Thursday, June 6, 2013

PML Risk and Rheumatic Diseases

Progressive Multifocal Leukoencephalopathy (PML) is a rare, opportunistic infection of the central nervous system (CNS) caused by a reactivation of the JC (John Cunningham) virus.  PML is a brain disorder that affects the white matter part of the brain, specifically targeting the cells that make myelin (oligodendrocytes).  A majority of adults have been exposed to the JC Virus at some point in their lives.  However, PML is a very rare disease which typically does not affect healthy individuals.   

Individuals with autoimmune diseases such as MS, RA, lupus, and vasculitis are at increased risk of PML, primarily due to some of the drug therapies used to treat these autoimmune diseases which alter the immune system and may allow a reactivation of the JC virus.  However, cases of PML in patients using select disease-modifying drugs is still very rare.  Even more rarely, PML has occurred in RA patients who haven’t taken any disease-modifying drugs or biologics.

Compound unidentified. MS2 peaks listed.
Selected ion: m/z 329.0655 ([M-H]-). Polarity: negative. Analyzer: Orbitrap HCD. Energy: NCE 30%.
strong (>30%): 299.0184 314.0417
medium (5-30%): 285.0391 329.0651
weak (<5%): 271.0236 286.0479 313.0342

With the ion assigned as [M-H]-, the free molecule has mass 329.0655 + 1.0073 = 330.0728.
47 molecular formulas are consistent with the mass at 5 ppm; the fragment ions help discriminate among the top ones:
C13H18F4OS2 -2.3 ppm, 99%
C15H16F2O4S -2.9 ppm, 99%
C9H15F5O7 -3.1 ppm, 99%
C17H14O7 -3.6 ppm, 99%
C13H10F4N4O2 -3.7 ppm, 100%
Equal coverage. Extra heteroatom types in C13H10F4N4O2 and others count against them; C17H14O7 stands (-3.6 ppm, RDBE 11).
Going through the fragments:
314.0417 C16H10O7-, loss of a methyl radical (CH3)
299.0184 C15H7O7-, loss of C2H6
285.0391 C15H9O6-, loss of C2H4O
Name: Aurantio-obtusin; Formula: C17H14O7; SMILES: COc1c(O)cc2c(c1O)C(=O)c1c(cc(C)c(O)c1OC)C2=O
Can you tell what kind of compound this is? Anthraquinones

Read these posts in their entirety:
Progressive Multifocal Leukoencephalopathy: What is PML? Part One

PML Diagnosed in Autoimmune Rheumatic Diseases, Part Two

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